Concert Review: Vaya Con Dios

After canceling its Friday show in Haifa, Belgian band Vaya Con Dios took the stage in Ra'anana Saturday night with war looming over the country.

July 18, 2006 10:31
2 minute read.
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music conductor drawing . (photo credit: )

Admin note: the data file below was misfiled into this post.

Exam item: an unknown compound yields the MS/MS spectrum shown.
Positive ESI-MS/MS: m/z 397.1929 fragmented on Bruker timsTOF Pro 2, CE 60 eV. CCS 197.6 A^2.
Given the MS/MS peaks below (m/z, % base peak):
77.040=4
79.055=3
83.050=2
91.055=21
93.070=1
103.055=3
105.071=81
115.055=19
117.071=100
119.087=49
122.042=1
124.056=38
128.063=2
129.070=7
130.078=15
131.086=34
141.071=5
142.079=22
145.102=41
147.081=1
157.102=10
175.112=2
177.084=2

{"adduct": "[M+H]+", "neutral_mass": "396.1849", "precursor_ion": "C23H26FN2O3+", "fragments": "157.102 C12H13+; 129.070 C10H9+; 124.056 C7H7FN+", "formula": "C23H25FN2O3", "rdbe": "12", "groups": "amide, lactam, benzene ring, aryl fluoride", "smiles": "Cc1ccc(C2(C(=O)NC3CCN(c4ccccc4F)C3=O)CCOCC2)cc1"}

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Vaya Con Dios Ra'anana Amphitheater July 15 After canceling its Friday show in Haifa, Belgian band Vaya Con Dios took the stage in Ra'anana Saturday night with war looming over the country. Whether because of the light pop folk songs on the bill or the fighting up north, the mood was restrained for much of the show. For the first three-quarters of the concert, lead singer Dani Klein sang to a very reserved audience, with lawn chairs, picnic snacks and gentle swaying reflecting the mood. Even hits like "What's a Woman" and "Don't Cry for Louie" garnered only controlled excitement. Klein fully understood the situation but tried to energize the audience anyway. Even she was not as animated as might normally be expected, however. (Perhaps she was afraid to be, given the circumstances.) Not helping matters was the boring stage design, with the red, yellow, pink and white lights adding nothing for most of the performance. And there were no large video screens - customary at big concerts - offering close-ups of the band. Those closest to the stage gave the rowdiest applause after every song, while the rest of the amphitheater clapped respectfully. Klein took the audience around the world, introducing songs with references to the countries that inspired them. Known for mixing pop ballads with Mediterranean, Indian, Spanish, Latin American and gypsy rhythms, Vaya Con Dios displayed excellent musicianship, flowing easily from one musical style to the next. Klein sang mainly in English, but also belted out songs in French, Spanish and Portuguese. It was when the band performed old favorite "Just a Friend of Mine" that the audience finally started to come out of its slumber. Klein built on the change in spirit, pepping up fans before "Puerto Rico" by asking the audience if it was ready to sing loud enough "so they can hear you up north." But then, just as audience members started to shed their somber mood and get up to dance to the peppy "Nah Neh Nah," Vaya Con Dios waved goodbye to the crowd. Everyone in attendance was stunned that the concert's main act had finished in under an hour. The concert hit its peak during the encore, with almost the whole audience on its feet clapping, swaying and dancing to the night's final songs, "Heading for a Fall" and "Time Flies." There were even catcalls for the band to stay just a little bit longer. But Klein and company had done their bit. "We hope to be back very soon," Klein said before stepping off stage. She didn't sound all that convincing.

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